Romain Delahaye, aka Molécule, is an electronic music producer acclaimed by many leading DJs (including Laurent Garnier and Arnaud Rebotini). He specializes in music created entirely in-situ, no matter how harsh the conditions.
Behind this quest lies a clear and challenging goal: to take electronic music into a new sound dimension. In fact, all the sounds on his latest album, -22.7° C, released in February 2018, were recorded during a five-week stay in a small fishing village in Greenland.
Molécule has also taken on the technical challenge of transposing the sounds of these harsh environments to live mix concerts. This involves leveraging experiential technologies and imaginative show design to achieve a sense of immersion.
For the audience, it might mean presenting the Rex Club show in an igloo at temperatures below zero to recreate the album’s recording conditions, or else in complete darkness to sharpen their sense of hearing.
What Molécule Needs, Technology-Wise
On the technical side, the artist adopted L-ISA Immersive Hyperreal Sound technology, so his compositions would be played accurately, in minute detail, and fully spatialized to create “a genuine sense of being enveloped by the music and the mood,” according to the L-Acoustics announcement.
“Being a pioneer is demanding. Not only does it require a great deal of time and involvement, it means working with reliable partners who are willing to listen,” says Romain Delahaye, who found a partner in Hervé Déjardin, a sound engineer working at Radio France, specialized in immersive audio.
Inside the Rex Club
Déjardin guided the producer in his quest for a solution that could meet his demands at the Rex Club, and who advised him to implement L-ISA to optimize his audience’s musical experience.
It was through L-ISA R&D director Guillaume Le Nost that Déjardin and Delahaye discovered what L-ISA could bring to the immersive aspect of the Parisian DJ’s live shows.
Following their initial exchanges, Delahaye and Déjardin went to the L-Acoustics headquarters in Marcoussis, in the suburbs of Paris, for a period of pre-production.
They tested the multiple creative possibilities afforded by L-ISA spatialization and object-based mixing within the L-ISA controller.
Molécule relied on Déjardin’s skills to create several snapshots and automations needed to produce the show’s recurring movements, such as moving the sound of a snare drum in a circle around the audience.
That made a layer of sound bounce off two virtual walls like a ping-pong ball, and using L-ISA technology to fire off random sound movements, such as sending out a sound to the right, making it cross the hall back to the left, stop in the middle, bounce off an invisible wall, and then another to attenuate it.
The immersive exploration was brought to the audience at Molécule’s first live mix using L-ISA on Oct. 12, 2018, at the Rex Club, a landmark of the Parisian electronic music scene.
L-Acoustics certified provider Melpomen also worked closely with the Radio France teams on this operation. The L-ISA processor can channel up to 96 inputs to 64 outputs.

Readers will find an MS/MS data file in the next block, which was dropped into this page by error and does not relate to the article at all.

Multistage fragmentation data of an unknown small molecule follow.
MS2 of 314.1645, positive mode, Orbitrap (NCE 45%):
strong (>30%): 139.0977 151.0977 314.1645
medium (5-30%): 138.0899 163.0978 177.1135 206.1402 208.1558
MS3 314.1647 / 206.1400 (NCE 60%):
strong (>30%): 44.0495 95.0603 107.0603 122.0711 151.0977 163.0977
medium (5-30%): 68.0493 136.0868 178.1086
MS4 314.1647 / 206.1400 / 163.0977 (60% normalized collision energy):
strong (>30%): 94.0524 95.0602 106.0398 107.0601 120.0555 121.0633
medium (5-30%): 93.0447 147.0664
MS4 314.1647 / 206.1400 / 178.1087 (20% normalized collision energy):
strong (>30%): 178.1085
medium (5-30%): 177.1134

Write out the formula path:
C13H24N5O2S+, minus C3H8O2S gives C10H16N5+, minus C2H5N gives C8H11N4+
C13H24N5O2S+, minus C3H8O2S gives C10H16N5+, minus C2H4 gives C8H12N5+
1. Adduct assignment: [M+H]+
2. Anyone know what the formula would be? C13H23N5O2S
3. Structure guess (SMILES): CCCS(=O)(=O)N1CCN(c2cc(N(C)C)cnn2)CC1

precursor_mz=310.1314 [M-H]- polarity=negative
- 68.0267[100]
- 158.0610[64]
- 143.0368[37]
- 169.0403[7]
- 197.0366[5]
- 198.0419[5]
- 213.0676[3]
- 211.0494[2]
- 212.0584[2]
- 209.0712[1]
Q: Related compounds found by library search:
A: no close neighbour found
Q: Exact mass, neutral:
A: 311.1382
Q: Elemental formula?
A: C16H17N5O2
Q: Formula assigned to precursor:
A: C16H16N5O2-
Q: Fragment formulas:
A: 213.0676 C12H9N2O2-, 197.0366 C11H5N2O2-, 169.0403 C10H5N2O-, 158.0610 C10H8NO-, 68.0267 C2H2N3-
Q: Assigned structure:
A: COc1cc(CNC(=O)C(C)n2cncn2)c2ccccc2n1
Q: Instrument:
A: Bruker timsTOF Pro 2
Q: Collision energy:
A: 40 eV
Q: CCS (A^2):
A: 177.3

Thanks to an 11.1 immersive configuration of Syva colinear speakers, the production team was able to provide uniform coverage and ultra-precise spatialization.
The 140-degree vertical directivity of the Syva speakers was an asset for the deployment of L-ISA in a confined space. The frequent bass frequencies were reproduced via two Syva Low speakers, and the infrabass frequencies via four KS28 subwoofers positioned throughout the venue.
Rex Club Experiment Proves Successful
The entire Syva system was amplified via LA4X amplified controllers; with the KS28 subwoofers powered by an LA12X. This power distribution allowed Delahaye and Déjardin to reproduce the audio dynamics present in the compositions on -22.7° C.
The optimal listening area created with L-ISA allowed the artists to dispense with stage monitors since the duo positioned themselves in the middle of the audience so they too could benefit from their set’s immersive experience.
Déjardin managed his spatialized mix using the L-ISA Controller software and he was able to adjust—in real time—the positioning and width of each of the 16 sound objects, as well as the distance between the sources.
“The audience had to leave their usual points of reference at the door,” said Delahaye. “With no technical worries, we were able to simply enjoy playing. In the end, our set, initially scheduled for 55 minutes, lasted an hour and 40 minutes. We were the first to engage in this kind of sonic experiment.”
“We are constantly looking to push back the limits of the venue space,” said Déjardin. “Stereo is great, but it is just a tiny part of what spatialization has to offer. It would have been unfortunate to simply stop there.
“An immersive sound configuration with an arrangement comprising L-ISA and Syva speakers brings a considerable degree of precision to the spatial creation; it’s quite simply incredibly effective. I played the set in a club, but it sounded as if it was in a studio,” he said.
Molécule and his production and management team, in collaboration with Radio France and L-Acoustics, will bring a version of this spatialized sound performance—ACOUSMATICS 360°—to additional locations including the Le Printemps de Bourges music festival on April 18.